The agreement which provides a legal framework for the supply and servicing of military equipment, training of personnel as well as technology transfer, was signed in Russia on Monday.
While the Defence Minister, Major-General Bashir Magashi (rtd.), who led top military officials to Russia, signed on behalf of Nigeria, Dmitry Shugaev, Director of Federal Service for Military-Technical Cooperation signed on behalf of Russia.
In attendance at the signing were the Nigerian Ambassador, Professor Abdullahi Shehu, the Chief of Naval Staff, Vice Admiral Auwal Gambo, and representatives from the Army and Air Force.
The signing marks the termination of the 20-year similar agreement entered on March 6, 2001.
Shehu explained that the partnership was purely for complementary and mutual benefits.
Nigeria and Russia had both signed military cooperation, trade agreements in 2017 and 2019,
The 2017 deal allows Nigerian servicemen to be trained in Russia’s military educational establishments as both countries agreed to exchange peacekeeping experience on piracy and terrorism.
In the 2019 accord, the cooperation extended from military collaboration to oil, gas, trade, rail development, among others.
The pact was signed by President Muhammadu Buhari on the sidelines of the Russia-Africa Summit. Nigeria is also seeking the advancement of nuclear power.
President Vladimir Putin said Tuesday Russia would not interfere in Afghanistan and that Moscow had learned from the Soviet occupation of the country, a week after the Taliban swept back into power.
“We’re not going to meddle in Afghanistan’s domestic affairs or involve our military in a conflict where everyone is against each other,” Putin said at a gathering of officials from the ruling United Russia party.
“The Soviet Union had its own experience in this country. We have learned the lessons we needed,” he said.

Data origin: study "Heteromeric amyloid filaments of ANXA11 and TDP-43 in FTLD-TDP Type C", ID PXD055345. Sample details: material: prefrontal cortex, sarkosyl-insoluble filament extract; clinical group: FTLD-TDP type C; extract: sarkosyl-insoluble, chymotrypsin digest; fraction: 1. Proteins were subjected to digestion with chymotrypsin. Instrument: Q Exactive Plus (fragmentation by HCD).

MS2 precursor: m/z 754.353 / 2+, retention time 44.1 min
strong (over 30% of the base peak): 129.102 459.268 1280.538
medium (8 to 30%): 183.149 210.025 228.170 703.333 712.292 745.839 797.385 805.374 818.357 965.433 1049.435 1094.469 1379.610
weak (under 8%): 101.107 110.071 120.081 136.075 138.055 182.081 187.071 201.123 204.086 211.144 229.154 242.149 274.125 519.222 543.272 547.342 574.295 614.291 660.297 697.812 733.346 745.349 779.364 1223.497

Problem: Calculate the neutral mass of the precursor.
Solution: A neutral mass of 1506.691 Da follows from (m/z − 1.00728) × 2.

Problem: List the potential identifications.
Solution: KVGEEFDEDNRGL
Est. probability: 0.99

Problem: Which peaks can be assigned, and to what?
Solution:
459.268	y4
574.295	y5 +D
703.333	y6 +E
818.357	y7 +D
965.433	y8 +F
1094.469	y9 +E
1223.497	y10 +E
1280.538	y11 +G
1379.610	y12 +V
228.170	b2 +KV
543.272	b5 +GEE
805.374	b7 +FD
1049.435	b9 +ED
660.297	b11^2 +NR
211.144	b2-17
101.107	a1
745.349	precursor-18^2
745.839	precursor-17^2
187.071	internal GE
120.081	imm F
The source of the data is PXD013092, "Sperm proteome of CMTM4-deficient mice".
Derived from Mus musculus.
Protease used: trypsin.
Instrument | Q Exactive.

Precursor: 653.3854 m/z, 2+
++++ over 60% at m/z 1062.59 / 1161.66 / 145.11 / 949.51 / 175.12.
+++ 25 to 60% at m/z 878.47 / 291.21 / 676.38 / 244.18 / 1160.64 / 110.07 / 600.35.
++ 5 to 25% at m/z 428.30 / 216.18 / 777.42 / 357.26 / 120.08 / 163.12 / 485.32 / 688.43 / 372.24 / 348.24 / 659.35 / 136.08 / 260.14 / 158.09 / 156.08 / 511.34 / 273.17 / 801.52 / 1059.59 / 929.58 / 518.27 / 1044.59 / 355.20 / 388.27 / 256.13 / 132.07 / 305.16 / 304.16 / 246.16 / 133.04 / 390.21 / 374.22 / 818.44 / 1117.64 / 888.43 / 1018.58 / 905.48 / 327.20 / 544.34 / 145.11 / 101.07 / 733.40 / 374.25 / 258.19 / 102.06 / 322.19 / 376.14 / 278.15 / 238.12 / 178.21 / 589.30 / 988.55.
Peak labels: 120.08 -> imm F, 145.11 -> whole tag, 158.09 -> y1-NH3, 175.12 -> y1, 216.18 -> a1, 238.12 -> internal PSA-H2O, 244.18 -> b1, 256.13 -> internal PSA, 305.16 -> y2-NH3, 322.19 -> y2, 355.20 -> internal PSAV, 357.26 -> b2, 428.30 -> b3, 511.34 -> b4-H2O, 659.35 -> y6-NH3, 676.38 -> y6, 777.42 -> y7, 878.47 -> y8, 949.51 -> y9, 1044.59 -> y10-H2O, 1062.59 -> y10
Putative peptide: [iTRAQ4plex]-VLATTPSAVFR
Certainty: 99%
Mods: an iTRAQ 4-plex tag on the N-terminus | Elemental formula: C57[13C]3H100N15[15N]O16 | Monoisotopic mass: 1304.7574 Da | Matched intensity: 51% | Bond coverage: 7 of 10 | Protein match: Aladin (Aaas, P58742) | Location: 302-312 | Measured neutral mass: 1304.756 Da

Moscow invaded Afghanistan in 1979 to support an Afghan communist government in conflict with Muslim guerrilla fighters.
The decade-long war there left up to two million Afghans dead, forced seven million more from their homes and led to the deaths of more than 14,000 Soviet troops.
Putin’s comments came after Russia’s Foreign Minister Sergei Lavrov said US forces were “pawning off” Afghans fleeing the Taliban to neighbouring Moscow-allied Central Asia.
On a visit to Hungary, Lavrov said the United States was trying to convince “several Central Asian countries” to take in Afghans who previously worked with US forces in the now Taliban-controlled country.
He alleged that Washington tells the countries the Afghans will only be there temporarily.
“They say it’s for a few months because they need time to make them visas,” Lavrov said at a press conference with his Hungarian counterpart in Budapest.
“Afghans who worked with US forces were probably security checked inside out. Why do you need two more months to give these people a visa?” he asked, accusing the United States of a lack of respect for Central Asian nations.
Around 1,500 Afghans have crossed into neighbouring Uzbekistan after the Taliban takeover and are living in tents near the border, according to the Afghan embassy in Tashkent.
Putin complained last week about Western countries trying to place Afghan refugees in Central Asian countries “before obtaining visas to the United States or other countries.”